Discovering the Koshu Grape

A couple of months ago  I decided to fly to London for the day to discover the white wines of the Yamanashi prefecture, capital of the Koshu grape variety in Japan.

What an inspired idea! Most of the wines were absolutely delicious, showing unique personality and style.

But let’s start with the beginning. What is Koshu and where does it comes from ?

The History of Koshu

The Koshu grape is the most important grape variety native to Japan. It was developed from grapes that travelled the Silk Road across Central Asia from the Causasus to China and then to Japan around 1000 years ago.

Only 480 hectares of Koshu are planted in Japan, and 95% of those are planted in Yamanashi prefecture where the climatic extremes of heat and cold and the well-drained volcanic soils are especially suited for the cultivating this grape.

The Koshu grape vine is treelike and the grape itself is thick-skinned and pink in colour.

The Koshu’s style

I was very surprised by the finesse and freshness of the wines. They all seemed to have these common characteristics : Japanese citrus and floral aromas, very distinct minerality, crisp, clean and low alcohol (11.5% vol. in average).

The best examples were for me the ones tasting “authentic” and not trying to fit into an international taste template.  The finesse and balance in the wines reminded me of the authentic Japanese food which I tasted a few years ago in Japan and more recently prepared by a very good friend of mine, passionate about Japanese cuisine and a very fine chef. Like real Japanese cuisine, all the elements here are harmonious, each bringing their touch to the overall balance of the dish but none of them “speaking louder” than another… the perfect balance but delivered with subtlety, finesse and class and that is exactly what I found in the 3 wines below. These  were my favourite wines of the day.

Aruga Branca Brilhante, Katsunuma Winery, 2013 (Sparkling)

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Made from 100% Koshu grapes, produced in Katsunama region. The wines is produced by Traditional Method (same as Champagne) and is matured on its lees for 24 months. Bone dry,  it expressed very delicate aromas and flavours of white flowers, yuzu and almond paste with a touch of yeasty/bready flavours on the palate. The texture of the effervescence is seductive and silky. The finish has a beautiful sensation of saltiness and minerality. This would make a delicious aperitif, perhaps with some light vegetables in tempura… yummy !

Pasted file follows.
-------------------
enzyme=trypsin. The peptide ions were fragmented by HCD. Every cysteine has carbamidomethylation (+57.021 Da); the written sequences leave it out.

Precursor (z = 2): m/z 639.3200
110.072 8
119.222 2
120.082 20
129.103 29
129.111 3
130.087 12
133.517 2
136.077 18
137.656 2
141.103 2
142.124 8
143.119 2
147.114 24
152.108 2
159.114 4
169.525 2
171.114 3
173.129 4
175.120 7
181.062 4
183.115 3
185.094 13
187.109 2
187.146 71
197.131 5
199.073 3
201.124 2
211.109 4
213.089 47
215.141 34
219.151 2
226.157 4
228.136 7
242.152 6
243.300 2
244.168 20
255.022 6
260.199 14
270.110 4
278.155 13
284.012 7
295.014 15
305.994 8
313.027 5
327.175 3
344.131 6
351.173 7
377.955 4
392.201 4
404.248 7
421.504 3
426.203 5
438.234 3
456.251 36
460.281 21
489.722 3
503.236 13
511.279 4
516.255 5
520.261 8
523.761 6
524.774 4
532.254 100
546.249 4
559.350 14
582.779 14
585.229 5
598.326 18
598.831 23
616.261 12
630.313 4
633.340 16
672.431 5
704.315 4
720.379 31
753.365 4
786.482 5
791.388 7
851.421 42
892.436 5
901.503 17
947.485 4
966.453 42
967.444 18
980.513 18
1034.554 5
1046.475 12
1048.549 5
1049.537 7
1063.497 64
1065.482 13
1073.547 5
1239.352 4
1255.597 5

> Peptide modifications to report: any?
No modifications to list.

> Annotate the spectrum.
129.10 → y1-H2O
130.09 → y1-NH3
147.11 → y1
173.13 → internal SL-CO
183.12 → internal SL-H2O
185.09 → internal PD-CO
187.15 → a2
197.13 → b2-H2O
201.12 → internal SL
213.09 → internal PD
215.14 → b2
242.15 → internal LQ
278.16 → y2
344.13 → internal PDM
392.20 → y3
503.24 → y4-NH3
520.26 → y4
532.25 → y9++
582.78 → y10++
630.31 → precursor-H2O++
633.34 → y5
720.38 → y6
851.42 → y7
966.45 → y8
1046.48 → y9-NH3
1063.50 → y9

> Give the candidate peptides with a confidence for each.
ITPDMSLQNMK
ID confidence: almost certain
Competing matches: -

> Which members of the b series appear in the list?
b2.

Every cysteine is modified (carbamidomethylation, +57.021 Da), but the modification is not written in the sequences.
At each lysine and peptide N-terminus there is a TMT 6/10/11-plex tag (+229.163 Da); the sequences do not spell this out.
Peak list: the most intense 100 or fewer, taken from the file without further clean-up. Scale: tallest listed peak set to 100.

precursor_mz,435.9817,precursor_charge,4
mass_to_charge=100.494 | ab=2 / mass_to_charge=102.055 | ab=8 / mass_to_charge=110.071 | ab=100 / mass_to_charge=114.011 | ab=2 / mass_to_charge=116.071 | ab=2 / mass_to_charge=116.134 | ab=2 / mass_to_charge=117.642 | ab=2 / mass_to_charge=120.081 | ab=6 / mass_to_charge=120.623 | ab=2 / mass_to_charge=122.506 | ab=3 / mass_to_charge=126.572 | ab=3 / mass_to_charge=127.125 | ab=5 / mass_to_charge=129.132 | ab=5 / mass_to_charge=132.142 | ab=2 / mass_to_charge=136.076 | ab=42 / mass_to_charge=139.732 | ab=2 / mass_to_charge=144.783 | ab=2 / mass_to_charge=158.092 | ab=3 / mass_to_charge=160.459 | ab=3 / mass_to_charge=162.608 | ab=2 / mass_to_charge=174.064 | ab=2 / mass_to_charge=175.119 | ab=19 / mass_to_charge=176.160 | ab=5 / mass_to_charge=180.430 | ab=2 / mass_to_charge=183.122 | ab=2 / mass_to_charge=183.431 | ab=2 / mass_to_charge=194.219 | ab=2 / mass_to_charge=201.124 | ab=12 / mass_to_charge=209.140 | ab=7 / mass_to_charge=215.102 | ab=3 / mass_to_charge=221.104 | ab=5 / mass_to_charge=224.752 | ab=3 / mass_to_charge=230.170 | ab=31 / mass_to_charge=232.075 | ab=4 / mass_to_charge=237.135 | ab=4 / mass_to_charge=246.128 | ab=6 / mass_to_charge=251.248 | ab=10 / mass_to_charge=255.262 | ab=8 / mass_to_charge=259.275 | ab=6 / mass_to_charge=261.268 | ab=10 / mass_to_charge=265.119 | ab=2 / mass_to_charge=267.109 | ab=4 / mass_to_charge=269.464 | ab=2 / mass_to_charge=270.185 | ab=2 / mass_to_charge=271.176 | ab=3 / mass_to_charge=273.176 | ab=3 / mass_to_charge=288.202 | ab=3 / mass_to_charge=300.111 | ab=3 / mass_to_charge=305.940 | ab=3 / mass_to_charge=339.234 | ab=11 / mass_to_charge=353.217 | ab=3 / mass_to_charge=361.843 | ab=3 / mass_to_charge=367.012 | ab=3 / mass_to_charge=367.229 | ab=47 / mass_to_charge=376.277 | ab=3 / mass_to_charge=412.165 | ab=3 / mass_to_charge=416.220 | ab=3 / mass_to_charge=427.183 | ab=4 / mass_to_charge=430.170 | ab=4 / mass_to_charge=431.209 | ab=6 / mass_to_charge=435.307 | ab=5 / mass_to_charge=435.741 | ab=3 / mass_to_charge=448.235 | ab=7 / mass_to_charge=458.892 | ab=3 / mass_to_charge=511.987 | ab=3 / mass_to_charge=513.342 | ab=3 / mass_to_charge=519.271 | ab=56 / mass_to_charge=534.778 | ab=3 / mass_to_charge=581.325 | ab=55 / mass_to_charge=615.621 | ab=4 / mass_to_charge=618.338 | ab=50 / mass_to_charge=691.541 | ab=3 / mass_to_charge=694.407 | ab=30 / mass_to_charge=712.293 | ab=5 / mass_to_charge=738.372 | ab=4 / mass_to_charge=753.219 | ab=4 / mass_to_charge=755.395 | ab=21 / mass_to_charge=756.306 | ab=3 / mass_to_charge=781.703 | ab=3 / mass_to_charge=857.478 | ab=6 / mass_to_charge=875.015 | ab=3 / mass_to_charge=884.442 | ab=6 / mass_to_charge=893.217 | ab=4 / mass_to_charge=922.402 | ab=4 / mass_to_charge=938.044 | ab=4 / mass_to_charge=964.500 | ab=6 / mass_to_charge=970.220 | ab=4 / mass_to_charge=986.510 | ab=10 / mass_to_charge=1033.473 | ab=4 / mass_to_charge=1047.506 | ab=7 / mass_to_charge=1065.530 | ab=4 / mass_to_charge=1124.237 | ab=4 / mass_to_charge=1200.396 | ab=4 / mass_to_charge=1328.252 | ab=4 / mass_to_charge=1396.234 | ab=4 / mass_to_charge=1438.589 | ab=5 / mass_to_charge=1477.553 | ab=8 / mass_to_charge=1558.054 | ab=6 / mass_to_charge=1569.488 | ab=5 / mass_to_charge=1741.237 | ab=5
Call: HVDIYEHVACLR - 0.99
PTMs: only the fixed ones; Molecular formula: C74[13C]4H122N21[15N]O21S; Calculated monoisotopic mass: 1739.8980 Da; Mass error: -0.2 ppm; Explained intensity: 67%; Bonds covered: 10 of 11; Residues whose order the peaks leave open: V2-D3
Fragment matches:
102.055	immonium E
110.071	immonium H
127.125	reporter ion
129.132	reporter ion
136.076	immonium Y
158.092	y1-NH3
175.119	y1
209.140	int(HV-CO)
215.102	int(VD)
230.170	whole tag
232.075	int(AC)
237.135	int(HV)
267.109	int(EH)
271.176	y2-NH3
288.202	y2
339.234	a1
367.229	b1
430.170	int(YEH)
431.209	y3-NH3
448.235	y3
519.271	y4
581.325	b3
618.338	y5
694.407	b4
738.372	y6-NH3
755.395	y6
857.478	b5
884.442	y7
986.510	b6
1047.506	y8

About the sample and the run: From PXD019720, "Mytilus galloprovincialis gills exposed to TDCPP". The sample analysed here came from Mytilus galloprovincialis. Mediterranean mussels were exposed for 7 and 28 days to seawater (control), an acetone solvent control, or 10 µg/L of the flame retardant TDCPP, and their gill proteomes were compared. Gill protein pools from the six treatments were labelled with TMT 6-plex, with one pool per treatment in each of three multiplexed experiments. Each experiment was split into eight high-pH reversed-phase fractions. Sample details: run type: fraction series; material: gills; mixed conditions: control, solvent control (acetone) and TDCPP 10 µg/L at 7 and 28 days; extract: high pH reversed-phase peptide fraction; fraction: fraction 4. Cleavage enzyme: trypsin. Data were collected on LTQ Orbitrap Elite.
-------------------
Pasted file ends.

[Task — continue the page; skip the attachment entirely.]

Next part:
Aruga Branca Pipa 2013

100% Koshu grape also produced in Katsunama region. This wine is obtained by freezing the non-pressed juice to concentrate the flavours and is then barrel fermented. It is then matured in French oak barrels for 6 months and then 12 months in bottle before being released on the market. The oak is present on the nose but pleasant through vanilla and Tonka bean aromas. The palate is rounded, creamy, balanced by superb freshness and minerality. This would make a very interesting pairing with meaty fish such has halibut or turbot  served with a Tonka bean veloute.

 

Sol Lucet Koshu, Kurambon Winery, 2015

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100% Koshu Grape grown organically. Sol Lucet means “the sun shines”. This wine has been fermented in stainless steel and is a real delight for the senses. Clean, fresh and zesty with plenty of yuzu and white rose petals notes. The finish is a touch salty with a beautiful cleansing minerality. No doubt this would be a great match with some sashimi or nigiri sushi. This wine is available is M&S UK but has not reached the Irish market yet.

 

Sadly these wines are not available in Ireland. However, it is very exciting to see that there are some really serious wines being produced on the island of the rising sun. With the growing interest in Japanese cuisine, let’s hope that we will soon see these little gems also make it to our beautiful Emerald Island.

 

 

 

 

 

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